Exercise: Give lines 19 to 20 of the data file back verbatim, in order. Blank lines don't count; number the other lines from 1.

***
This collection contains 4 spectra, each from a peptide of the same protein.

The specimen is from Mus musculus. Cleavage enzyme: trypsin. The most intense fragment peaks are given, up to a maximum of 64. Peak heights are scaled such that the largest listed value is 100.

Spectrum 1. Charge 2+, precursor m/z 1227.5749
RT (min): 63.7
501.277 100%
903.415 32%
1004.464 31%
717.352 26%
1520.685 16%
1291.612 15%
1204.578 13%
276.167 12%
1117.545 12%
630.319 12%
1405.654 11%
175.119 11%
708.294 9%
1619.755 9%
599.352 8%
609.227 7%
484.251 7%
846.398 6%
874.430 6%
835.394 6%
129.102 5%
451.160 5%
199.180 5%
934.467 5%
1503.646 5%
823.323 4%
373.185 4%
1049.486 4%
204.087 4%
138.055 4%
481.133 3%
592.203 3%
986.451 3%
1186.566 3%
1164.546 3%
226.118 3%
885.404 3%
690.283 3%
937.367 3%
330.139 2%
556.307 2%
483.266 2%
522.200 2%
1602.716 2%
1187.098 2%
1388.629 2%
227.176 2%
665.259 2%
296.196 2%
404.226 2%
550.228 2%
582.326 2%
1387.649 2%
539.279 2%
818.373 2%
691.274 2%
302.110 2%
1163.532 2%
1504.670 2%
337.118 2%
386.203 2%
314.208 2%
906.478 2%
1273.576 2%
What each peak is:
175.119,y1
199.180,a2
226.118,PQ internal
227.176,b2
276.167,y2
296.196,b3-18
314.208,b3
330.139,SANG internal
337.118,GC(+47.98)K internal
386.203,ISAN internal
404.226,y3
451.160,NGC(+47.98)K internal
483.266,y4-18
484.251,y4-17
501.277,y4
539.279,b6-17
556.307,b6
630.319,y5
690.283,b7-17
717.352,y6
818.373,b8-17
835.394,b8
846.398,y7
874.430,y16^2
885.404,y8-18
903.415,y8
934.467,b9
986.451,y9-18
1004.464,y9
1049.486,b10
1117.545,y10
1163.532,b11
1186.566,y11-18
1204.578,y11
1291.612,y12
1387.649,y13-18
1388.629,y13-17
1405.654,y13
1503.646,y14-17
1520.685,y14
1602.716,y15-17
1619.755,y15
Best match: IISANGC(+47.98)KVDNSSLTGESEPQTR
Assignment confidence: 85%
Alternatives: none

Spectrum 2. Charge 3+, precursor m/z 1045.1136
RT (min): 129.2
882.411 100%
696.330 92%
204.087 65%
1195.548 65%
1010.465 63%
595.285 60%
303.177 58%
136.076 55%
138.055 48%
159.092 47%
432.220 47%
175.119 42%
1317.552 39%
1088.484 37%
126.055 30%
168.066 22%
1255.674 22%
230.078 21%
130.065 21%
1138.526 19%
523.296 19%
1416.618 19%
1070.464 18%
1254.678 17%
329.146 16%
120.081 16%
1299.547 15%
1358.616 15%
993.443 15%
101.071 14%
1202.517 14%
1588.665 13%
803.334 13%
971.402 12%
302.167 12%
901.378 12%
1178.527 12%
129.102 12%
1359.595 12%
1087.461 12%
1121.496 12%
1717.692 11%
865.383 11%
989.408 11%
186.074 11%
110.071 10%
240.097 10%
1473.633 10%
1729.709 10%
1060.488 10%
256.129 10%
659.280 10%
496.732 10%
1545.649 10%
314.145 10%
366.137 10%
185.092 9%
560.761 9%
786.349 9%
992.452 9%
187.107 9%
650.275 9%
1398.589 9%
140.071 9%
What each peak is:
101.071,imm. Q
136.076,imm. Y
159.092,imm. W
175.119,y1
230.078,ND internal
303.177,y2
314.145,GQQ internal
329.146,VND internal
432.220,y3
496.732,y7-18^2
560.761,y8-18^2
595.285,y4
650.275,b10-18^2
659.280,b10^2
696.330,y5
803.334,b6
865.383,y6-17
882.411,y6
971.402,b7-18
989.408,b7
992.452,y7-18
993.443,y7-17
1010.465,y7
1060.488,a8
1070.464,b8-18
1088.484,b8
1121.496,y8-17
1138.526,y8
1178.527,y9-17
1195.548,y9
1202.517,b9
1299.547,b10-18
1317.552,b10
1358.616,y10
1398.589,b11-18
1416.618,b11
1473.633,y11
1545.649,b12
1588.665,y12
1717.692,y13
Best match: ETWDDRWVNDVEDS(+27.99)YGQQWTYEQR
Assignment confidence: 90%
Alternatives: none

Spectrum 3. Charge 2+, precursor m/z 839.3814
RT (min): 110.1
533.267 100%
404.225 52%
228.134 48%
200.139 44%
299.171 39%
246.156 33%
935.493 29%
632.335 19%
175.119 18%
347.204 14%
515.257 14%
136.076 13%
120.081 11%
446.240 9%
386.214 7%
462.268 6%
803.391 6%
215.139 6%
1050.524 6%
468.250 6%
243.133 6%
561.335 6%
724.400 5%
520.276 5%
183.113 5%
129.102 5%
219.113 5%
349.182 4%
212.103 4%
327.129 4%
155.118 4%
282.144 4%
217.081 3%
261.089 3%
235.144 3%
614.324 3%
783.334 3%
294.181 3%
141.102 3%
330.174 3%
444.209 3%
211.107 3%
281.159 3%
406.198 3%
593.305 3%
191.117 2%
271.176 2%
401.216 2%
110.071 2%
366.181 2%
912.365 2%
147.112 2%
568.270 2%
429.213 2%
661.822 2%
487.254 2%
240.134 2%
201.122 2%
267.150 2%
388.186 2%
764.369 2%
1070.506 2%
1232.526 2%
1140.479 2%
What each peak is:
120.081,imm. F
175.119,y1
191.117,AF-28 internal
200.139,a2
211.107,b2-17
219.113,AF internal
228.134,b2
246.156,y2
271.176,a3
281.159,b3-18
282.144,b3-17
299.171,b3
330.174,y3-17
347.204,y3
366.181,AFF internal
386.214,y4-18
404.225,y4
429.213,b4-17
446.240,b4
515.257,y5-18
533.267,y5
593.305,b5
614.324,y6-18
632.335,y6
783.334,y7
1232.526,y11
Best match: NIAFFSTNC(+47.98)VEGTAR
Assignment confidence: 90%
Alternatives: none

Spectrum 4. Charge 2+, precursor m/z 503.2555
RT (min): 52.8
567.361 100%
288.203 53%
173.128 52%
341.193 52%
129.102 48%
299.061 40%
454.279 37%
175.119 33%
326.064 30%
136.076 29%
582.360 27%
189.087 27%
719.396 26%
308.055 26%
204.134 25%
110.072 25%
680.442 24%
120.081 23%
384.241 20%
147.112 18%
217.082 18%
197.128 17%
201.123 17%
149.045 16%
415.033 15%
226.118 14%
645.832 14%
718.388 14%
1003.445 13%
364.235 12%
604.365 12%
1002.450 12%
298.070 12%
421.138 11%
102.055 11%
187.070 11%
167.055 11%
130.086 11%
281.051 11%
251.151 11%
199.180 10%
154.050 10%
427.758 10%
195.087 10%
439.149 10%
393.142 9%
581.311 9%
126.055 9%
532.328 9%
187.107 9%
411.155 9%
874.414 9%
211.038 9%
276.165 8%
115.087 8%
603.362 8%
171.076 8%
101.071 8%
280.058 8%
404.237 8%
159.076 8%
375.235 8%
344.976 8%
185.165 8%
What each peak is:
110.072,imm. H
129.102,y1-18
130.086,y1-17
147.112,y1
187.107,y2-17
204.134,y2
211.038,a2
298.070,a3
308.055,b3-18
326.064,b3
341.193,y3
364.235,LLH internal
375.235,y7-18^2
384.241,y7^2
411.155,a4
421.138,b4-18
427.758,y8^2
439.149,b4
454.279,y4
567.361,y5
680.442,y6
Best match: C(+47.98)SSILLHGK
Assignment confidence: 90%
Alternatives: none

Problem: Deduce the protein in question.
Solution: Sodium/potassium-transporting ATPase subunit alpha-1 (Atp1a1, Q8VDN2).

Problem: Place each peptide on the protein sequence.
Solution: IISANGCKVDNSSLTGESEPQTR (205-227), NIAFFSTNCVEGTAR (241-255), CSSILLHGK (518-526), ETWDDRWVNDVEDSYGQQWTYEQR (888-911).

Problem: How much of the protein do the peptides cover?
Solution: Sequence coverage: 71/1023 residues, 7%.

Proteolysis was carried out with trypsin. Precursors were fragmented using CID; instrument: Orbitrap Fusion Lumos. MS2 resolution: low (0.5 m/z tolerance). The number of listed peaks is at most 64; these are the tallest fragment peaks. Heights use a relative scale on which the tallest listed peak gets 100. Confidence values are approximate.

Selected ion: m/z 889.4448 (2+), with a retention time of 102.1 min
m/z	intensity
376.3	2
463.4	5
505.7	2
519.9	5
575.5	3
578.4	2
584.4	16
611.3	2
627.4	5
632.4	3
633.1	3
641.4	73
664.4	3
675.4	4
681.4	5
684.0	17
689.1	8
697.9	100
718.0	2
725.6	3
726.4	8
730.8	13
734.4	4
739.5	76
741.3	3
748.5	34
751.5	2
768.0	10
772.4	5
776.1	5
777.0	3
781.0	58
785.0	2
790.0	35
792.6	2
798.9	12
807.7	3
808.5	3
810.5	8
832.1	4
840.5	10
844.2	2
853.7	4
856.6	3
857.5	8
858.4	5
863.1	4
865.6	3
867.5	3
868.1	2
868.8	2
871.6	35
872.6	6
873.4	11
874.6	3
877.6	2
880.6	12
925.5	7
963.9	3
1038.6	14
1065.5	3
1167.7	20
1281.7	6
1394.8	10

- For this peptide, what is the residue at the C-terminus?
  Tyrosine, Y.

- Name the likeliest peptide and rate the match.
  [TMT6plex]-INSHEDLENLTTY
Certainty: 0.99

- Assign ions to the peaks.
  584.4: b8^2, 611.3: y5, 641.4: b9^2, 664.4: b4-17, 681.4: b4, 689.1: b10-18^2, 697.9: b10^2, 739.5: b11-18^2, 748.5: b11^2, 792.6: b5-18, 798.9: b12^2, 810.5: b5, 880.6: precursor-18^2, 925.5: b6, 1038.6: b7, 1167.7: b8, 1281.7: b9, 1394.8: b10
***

599.352 8%
609.227 7%